_______ 146

....... 149

....... 157 .


Health is one of the major goals of education. Research has
proven that there is a definite relation of food to health. A child’s
health is affected by the kind and amount of food which he eats.
Recent studies of food practices in the United States reveal that about
one-third of the families had poor diets and that in about one—half of
the cases the poor diets were due to a lack of knowledge of the funda-
mentals of nutrition or failure to apply such knowledge to food selec-
tion, and were not due to an inability to afford suitable food.

A good school lunch program will contribute to the general health
of children by developing good food habits and by providing foods
which are needed for energy, for regulating the body processes, and
for building and repairing body tissues. Now that many mothers
are working away from home, children do not get the carefully
planned and prepared meals even though there may be more money
in the family for the purchase of nutritious food. In some families
the increased cost of food and the rationing of food make it difficult
for mothers of limited background to provide the nutritious meals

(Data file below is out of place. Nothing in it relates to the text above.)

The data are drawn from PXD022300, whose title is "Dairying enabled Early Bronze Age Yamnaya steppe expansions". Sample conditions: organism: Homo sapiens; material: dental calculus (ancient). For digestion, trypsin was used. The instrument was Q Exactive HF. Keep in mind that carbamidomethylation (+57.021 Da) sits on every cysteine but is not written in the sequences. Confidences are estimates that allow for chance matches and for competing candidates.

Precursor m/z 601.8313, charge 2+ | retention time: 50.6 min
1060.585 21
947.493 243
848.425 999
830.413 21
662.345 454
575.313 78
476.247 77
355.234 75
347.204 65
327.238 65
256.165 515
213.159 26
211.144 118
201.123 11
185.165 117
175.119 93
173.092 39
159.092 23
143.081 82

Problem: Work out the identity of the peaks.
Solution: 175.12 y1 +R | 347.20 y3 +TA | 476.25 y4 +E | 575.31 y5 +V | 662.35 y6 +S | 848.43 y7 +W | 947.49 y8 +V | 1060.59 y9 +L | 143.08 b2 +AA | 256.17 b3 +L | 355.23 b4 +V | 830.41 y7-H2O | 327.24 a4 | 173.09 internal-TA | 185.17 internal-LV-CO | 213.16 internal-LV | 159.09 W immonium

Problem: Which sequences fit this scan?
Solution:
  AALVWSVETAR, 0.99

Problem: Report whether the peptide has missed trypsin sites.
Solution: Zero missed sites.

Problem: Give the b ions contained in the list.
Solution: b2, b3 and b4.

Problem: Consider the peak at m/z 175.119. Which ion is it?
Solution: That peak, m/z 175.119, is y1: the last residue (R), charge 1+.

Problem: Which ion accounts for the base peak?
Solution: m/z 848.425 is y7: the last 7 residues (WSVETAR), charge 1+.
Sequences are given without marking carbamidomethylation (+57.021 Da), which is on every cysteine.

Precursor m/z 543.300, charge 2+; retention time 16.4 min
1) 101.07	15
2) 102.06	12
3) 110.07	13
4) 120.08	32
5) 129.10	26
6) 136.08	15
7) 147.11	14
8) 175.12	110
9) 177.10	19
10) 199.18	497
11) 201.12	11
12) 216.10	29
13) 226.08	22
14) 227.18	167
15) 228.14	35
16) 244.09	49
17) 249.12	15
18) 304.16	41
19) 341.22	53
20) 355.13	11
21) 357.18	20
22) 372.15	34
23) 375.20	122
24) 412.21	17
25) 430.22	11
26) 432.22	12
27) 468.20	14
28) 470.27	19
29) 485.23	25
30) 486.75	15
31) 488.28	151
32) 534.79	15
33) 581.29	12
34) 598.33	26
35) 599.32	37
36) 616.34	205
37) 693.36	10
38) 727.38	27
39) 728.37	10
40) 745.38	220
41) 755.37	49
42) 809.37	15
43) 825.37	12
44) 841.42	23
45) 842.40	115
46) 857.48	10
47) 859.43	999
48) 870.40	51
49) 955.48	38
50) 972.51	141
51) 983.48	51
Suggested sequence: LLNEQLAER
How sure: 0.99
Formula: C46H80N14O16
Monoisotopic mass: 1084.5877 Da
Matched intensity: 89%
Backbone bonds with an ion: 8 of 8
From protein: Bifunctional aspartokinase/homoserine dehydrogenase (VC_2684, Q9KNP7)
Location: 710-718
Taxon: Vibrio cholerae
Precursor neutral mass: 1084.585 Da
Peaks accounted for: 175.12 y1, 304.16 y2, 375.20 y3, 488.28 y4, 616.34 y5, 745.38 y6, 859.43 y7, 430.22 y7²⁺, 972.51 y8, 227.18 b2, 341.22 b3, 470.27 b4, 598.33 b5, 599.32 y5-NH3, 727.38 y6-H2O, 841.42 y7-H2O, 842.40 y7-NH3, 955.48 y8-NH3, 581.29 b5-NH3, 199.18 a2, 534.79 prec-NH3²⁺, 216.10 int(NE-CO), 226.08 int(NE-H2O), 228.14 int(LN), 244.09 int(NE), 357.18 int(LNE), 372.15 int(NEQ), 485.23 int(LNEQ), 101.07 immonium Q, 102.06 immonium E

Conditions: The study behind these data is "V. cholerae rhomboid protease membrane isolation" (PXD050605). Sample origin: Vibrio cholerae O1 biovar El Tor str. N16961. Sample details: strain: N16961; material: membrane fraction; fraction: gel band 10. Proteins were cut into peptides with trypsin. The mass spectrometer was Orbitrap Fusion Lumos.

that their children need. Even in the homes of families of higher
income, many children are malnourished because of poor food habits.

Lunch programs in various types of schools differ greatly. Some
characteristics of a good school lunch program in any school are:

1. The school lunch program provides many educational exper—
iences for the pupils.

2. School administrators, teachers, parents, pupils, and others in
the community understand the values of the school lunch pro—

3. School administrators, teachers, pupils, parents, and others work
cooperatively on the school lunch program.

4. The meals served are well balanced and attractive.

5. Sanitary practices are observed in the storage, preparation,-and
serving of food.

6. The physical conditions are satisfactory for the preparation and
serving of meals.

7. Good business procedures are used in managing the school
lunch program.

. Some suggestions for ways of having a school lunch program
Which will have the above characteristics are given in this bulletin.














The school lunch should be a vital part of the total school pro.

gram and should not be considered just a feeding program. Indi- .

viduals learn to do by doing. Through the school program an
excellent opportunity is provided for developing good food habits.
Children may learn what foods should be eaten daily, what a good
lunch is, and how to choose the right kind of lunch. They may also
put this information into practice. Many food habits can be improved
because of the opportuniy of eating with other children and because